The Internet Myth: Why Email Isn’t Killing Snail Mail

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The New York Times finally gets it right — an article that explains how the Internet is not the cause of the Postal Service’s woes.  It’s called “Why the Internet Isn’t the Death of the Post Office,” and it’s written by James Fallows, a highly respected, award-winning author and journalist.  Unfortunately for the Times, Fallows’ article was published on September 4, 2005.  You’ll be hard pressed to find anything in the paper written over the past year that gets anywhere near this close to the truth.

“The eclipse of ‘snail mail’ in the age of instant electronic communication has been predicted at least as often as the coming of the paperless office,” writes Fallows, but the predictions of the death of the mail are just not coming true.   Fallows doesn’t mention it, but here’s an example of the kind of bogus prediction he’s talking about: A 1976 GAO report warned of declining “demand for traditional postal services” due to increases in “electronic funds transfer” and “the use of computer terminals for direct exchange of information.”  We’re talking 1976 — who even had a computer terminal back then?  But it wasn’t too soon for the doomsayers to prophesy the End of the Post Office.

“The harmful side of the Internet’s impact is obvious but statistically less important than many would guess,” writes Fallows.  People are naturally writing fewer letters, he explains, but that started fifty years ago with the telephone, and besides, household-to-household correspondence accounts for less than one percent of first-class mail.

So just because you’re not sending old-fashioned letters very often doesn’t mean the Internet is killing the Post Office.  In many ways, Fallows notes, the Internet is actually helping the Postal Service by contributing to an increase in many types of mail — prescription drugs, eBay items, catalogs, Netflix videos, credit card solicitations, and so on.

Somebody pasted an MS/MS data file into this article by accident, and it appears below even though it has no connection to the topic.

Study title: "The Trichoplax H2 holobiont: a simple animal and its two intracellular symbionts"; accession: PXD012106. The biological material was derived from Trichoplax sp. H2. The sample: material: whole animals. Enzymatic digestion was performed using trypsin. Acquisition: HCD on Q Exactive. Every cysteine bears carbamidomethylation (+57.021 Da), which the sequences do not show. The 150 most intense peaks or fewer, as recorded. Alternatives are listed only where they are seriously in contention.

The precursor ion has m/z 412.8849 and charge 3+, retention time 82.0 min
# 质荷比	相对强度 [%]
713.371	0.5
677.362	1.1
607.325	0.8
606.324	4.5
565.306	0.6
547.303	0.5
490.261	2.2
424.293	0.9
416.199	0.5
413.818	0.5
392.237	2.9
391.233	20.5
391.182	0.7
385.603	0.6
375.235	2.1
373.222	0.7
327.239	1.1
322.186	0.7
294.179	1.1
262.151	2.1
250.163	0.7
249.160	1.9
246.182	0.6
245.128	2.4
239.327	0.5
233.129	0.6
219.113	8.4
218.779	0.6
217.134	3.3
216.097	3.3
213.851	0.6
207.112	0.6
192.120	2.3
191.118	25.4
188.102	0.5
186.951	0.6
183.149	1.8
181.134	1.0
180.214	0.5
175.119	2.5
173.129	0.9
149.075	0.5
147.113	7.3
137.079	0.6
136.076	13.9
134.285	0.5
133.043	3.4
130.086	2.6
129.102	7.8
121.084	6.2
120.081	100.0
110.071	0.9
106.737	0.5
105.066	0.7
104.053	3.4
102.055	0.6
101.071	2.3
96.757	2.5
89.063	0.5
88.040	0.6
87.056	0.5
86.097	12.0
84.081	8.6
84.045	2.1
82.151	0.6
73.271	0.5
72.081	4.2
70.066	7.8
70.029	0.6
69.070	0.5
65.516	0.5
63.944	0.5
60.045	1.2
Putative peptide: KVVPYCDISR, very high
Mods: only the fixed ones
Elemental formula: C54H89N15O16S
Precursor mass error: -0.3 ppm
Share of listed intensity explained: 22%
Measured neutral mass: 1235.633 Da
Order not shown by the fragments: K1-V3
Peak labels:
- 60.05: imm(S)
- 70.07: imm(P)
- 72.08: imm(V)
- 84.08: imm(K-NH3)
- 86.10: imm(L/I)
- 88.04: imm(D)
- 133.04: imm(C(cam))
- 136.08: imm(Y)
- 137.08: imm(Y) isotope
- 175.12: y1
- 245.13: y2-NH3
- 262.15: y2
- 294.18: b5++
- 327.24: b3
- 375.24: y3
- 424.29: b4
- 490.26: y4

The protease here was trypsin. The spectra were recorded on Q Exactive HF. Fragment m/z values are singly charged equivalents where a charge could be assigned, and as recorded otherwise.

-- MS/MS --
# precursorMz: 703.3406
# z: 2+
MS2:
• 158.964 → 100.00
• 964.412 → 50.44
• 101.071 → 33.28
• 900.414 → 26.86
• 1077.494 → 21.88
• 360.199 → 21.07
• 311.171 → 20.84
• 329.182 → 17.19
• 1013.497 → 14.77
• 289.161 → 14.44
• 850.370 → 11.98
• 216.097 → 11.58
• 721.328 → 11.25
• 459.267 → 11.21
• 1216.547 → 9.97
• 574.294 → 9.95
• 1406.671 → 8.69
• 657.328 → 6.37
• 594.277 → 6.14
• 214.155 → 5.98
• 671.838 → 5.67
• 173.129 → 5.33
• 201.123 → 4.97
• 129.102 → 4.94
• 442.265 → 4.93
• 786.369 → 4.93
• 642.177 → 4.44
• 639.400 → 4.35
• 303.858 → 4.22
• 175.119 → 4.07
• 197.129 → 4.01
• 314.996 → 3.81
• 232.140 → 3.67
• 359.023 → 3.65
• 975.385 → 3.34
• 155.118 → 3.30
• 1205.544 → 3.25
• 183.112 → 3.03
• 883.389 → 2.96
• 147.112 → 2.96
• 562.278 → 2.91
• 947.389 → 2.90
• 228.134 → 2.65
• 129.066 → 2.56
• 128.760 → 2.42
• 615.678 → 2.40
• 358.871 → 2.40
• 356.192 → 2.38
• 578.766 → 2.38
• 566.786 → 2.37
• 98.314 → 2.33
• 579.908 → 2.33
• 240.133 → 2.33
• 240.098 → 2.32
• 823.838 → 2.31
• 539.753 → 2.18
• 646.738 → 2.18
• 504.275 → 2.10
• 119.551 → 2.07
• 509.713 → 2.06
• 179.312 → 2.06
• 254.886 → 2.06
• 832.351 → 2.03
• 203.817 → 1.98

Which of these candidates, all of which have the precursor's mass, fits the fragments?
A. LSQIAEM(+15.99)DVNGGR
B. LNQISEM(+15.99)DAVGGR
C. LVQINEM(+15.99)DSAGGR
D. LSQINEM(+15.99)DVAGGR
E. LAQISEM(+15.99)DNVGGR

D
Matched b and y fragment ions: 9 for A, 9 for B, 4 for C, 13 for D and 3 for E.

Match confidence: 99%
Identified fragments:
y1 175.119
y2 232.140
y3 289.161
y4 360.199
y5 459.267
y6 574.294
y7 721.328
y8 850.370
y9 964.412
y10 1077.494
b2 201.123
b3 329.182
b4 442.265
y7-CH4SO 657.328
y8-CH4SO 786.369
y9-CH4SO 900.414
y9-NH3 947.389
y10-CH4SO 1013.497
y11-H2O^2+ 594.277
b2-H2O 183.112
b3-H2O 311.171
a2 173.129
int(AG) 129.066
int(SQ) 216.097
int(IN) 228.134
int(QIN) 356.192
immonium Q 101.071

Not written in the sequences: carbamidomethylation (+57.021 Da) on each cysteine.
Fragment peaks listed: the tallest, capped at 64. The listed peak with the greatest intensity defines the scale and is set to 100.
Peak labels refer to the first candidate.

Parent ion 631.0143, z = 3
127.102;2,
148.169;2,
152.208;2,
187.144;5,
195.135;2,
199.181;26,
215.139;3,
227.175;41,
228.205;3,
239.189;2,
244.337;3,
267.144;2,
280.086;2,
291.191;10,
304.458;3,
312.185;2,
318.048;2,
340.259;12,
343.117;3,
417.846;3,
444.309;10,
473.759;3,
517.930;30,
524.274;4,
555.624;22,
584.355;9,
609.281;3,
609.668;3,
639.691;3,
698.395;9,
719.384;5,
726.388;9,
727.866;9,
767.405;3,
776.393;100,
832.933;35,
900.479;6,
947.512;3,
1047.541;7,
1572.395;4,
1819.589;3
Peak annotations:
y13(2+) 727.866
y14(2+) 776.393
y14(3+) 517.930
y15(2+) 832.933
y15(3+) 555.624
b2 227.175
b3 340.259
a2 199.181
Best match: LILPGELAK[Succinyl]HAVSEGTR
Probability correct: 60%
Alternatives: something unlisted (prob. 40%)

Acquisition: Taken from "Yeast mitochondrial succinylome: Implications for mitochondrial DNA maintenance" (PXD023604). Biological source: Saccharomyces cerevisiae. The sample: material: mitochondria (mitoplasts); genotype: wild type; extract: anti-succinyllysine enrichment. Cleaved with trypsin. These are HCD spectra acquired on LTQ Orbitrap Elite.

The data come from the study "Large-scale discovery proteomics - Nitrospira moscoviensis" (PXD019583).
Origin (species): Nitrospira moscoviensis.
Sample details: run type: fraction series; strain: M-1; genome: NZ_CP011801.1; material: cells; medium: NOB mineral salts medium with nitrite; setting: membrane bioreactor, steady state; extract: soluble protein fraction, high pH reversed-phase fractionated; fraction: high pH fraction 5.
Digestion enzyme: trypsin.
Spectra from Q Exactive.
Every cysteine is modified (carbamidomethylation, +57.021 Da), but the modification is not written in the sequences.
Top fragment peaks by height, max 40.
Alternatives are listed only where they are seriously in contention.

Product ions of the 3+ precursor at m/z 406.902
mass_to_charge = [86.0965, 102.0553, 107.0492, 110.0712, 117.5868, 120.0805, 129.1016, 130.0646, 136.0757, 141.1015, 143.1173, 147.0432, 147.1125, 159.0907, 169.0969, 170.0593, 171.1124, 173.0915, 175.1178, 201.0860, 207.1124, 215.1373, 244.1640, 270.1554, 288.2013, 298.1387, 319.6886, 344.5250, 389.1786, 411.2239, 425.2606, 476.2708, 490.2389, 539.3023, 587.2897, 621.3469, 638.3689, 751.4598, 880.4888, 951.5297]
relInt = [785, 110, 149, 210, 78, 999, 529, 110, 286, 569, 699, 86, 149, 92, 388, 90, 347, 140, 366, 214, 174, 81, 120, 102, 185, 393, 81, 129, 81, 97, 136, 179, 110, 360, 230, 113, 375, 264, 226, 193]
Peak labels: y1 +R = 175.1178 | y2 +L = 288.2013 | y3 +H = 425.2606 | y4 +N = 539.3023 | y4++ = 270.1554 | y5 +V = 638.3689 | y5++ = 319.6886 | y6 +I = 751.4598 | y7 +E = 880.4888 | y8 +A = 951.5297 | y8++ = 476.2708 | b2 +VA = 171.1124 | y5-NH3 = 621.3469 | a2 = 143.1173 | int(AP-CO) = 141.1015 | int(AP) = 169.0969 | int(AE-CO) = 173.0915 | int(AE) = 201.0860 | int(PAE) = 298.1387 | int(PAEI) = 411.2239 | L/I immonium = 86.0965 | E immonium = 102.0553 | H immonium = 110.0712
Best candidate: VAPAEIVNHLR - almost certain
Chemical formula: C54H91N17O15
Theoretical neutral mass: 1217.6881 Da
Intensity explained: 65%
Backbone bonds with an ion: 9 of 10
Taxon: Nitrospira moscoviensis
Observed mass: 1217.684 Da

Fallows’ article may be dated 2005, but it’s still on the money as far as the Internet Myth is concerned.  Yes, the Internet is growing, and electronic bill paying and email are causing a decline in first-class mail, but overall, the impact of the Internet on the Postal Service revenues is relatively small.  The real reason for the declines of the past four years is obvious — the recession.

Granted, it is difficult distinguishing between the impacts of the Internet and the impacts of the recession, especially because they vary for the different types of mail and because they are linked in many ways.  For example, when the recession pushes a business to switch some of its print advertising budget over to the Internet, what’s the cause of the decline in its use of the mail, the recession or the Internet?

A study done earlier this year called “Approximating the Impact of Substitution and the Recession on Postal Volume” addressed the question of impacts and came up with some interesting conclusions.  Robert Cohen and Charles McBride, two independent postal consultants, each with over 35 years in the business, examined the impacts of the recession and “Internet substitution” on various types of mail.  They concluded that standard regular mail was the category hardest hit by the recession — down 25%, from 2007 to 2009 — while single-piece first-class was the category most affected by Internet substitution and least affected by the recession — down about 5% a year over the period 2000 to 2009.  Bulk first-class mail actually grew during 2000 to 2006 and only started to decline in 2007, when the economy started to slow down.  And that’s true of mail volumes overall, which peaked in 2006 – 2007 at about 212 billion pieces a year.